Apple and Google have promised software updates to patch a critical flaw in Wi-Fi technology that would allow hackers to steal credit card numbers, passwords and private messages from internet users, while Microsoft says it has already issued an update.
The "Krack" vulnerability that emerged on Monday affects potentially every Wi-Fi network in the world and is seen as one of the biggest security scares in years. It sparked a rush of updates from technology companies on Monday, although many had known about it for weeks.
Apple said it had developed updates to iOS and MacOS that were in testing and would be released within weeks. Microsoft said an automatic security update issued last week had fixed the problem for Windows 7, 8 and 10 users.
Google, which develops the Android software that runs on the majority of smartphones, said it would release a patch on November 6. However, since Android manufacturers have to release their own security updates, it may be months until some phones are safe, and others may never be secured.
The Krack vulnerability, uncovered by a Belgian researcher on Monday, exploits a flaw in the way data is secured as it travels over the air between a device like a PC or smartphone and a Wi-Fi router. It forcibly installs a new "key" into the encryption protocol, meaning a hacker within range of the network could decipher information such as passwords and credit card numbers as it travels.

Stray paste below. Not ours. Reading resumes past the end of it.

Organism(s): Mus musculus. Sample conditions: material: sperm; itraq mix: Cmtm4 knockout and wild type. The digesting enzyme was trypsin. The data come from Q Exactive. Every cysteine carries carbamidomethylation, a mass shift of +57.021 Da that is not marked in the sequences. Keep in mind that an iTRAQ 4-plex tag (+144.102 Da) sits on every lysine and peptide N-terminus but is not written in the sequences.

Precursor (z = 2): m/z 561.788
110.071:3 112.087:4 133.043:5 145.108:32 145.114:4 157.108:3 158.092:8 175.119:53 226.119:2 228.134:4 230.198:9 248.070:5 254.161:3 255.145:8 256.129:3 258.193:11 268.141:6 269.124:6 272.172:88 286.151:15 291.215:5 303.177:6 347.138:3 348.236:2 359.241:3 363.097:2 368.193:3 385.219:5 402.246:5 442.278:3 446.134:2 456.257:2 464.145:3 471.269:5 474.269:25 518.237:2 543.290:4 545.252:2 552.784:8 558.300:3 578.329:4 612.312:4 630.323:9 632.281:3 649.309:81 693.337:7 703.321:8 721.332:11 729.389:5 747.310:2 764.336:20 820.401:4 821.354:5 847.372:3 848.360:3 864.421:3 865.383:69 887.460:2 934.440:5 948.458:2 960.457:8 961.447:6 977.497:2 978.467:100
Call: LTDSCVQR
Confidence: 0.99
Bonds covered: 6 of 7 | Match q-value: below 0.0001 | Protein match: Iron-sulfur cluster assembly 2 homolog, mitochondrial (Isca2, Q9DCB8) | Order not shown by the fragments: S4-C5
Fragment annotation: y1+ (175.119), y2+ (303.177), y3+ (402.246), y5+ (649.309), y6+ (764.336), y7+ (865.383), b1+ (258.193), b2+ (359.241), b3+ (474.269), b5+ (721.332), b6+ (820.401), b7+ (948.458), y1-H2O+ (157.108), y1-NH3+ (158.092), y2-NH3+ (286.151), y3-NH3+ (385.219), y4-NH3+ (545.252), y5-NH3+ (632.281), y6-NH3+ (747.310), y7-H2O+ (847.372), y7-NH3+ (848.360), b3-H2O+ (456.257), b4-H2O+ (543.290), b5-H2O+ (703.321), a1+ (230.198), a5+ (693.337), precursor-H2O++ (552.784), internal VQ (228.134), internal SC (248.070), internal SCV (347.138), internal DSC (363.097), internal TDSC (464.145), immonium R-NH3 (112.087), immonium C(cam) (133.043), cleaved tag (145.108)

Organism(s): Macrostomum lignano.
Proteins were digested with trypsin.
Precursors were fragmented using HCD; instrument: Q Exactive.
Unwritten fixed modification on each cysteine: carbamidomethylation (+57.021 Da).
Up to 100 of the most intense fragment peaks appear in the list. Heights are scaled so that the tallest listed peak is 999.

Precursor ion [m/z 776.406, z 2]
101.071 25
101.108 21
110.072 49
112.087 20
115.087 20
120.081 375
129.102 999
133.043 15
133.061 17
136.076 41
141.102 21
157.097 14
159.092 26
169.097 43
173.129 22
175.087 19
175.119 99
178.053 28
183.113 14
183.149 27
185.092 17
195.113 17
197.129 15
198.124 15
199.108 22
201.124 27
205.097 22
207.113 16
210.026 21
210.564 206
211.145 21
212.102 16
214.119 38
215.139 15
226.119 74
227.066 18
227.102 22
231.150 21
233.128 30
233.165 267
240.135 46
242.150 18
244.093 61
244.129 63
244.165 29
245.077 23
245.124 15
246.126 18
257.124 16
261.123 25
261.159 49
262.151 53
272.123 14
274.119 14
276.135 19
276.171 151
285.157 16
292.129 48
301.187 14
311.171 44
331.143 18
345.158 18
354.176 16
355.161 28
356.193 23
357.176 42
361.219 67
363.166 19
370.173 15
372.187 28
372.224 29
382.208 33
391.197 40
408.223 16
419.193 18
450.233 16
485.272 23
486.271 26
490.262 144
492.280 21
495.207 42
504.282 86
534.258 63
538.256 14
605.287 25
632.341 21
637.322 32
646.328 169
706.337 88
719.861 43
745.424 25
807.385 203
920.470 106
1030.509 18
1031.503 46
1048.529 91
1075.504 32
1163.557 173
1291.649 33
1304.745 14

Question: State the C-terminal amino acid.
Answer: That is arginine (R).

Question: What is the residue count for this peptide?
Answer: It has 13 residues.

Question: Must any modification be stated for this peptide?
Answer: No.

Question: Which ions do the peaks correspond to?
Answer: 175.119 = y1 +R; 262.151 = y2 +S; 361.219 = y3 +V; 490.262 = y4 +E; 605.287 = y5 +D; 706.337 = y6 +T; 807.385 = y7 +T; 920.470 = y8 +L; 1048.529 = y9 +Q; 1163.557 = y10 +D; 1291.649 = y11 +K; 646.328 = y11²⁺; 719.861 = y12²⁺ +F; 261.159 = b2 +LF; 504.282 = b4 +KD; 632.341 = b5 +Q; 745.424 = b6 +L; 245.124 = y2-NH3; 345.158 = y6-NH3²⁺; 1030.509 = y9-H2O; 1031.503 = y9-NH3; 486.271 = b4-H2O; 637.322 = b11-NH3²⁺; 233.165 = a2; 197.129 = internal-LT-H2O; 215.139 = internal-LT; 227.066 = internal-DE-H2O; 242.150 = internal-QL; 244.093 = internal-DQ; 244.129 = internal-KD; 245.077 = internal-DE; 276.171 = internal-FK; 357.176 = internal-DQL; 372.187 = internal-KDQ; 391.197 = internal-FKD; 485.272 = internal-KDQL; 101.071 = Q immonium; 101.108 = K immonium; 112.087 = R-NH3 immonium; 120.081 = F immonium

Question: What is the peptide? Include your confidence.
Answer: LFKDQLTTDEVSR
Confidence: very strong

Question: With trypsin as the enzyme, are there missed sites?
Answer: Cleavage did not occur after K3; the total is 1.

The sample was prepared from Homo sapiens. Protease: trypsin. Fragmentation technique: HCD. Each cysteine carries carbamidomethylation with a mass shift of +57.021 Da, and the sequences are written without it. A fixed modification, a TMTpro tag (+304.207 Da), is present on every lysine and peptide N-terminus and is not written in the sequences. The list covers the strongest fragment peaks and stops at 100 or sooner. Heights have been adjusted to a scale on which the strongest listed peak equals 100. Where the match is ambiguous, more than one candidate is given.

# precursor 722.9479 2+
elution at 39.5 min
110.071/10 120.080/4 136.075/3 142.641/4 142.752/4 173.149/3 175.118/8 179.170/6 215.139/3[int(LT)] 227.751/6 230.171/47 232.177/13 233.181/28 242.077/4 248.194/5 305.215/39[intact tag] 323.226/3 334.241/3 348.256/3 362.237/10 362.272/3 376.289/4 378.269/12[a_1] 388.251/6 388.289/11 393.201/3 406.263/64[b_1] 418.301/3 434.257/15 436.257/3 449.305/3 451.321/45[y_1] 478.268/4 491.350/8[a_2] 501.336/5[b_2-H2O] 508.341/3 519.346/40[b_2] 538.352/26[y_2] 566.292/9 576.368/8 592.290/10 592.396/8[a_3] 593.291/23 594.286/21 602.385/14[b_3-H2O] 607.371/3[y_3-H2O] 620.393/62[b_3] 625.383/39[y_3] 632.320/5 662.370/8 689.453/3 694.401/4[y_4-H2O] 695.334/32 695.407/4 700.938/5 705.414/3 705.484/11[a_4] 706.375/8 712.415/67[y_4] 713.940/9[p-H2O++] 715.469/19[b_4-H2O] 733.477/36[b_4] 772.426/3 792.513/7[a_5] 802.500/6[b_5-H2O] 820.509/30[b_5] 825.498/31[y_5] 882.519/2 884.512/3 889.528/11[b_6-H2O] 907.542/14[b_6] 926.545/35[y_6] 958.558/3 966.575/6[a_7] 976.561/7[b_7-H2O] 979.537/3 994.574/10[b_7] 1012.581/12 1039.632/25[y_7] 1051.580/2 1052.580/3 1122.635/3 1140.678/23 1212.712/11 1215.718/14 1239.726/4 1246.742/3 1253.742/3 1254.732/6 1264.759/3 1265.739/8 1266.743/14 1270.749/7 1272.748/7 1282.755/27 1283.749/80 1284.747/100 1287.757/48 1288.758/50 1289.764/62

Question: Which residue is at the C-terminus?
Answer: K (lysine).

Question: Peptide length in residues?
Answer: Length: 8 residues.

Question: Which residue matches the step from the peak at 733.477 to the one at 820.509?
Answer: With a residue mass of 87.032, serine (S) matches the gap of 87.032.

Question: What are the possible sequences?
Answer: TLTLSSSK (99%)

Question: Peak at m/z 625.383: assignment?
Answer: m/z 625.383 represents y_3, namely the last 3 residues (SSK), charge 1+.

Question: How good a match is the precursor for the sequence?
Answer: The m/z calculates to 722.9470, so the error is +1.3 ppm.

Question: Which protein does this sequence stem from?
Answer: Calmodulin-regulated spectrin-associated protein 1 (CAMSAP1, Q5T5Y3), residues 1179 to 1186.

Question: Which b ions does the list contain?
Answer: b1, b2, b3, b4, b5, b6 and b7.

Krack attack | What to do about it
Mathy Vanhoef, the researcher who discovered the vulnerability, warned that it "works against all modern protected Wi-Fi networks".
The software updates should go some way to limiting the security scare, although internet users have also been urged to patch their routers.
A handful of router manufacturers have issued fixes or promised them, although BT, Sky and Virgin have not yet issued any guidance to customers about how to they need to update routers supplied by the companies.
A BT spokesman said: "We’re aware of the issue and we’ll be working with industry to update software as appropriate."
Virgin Media said: "Our security teams are always alert to any potential issues for our customers." Sky said: "We take the security of our customers extremely seriously and, along with the rest of the industry, are looking into this matter as a priority."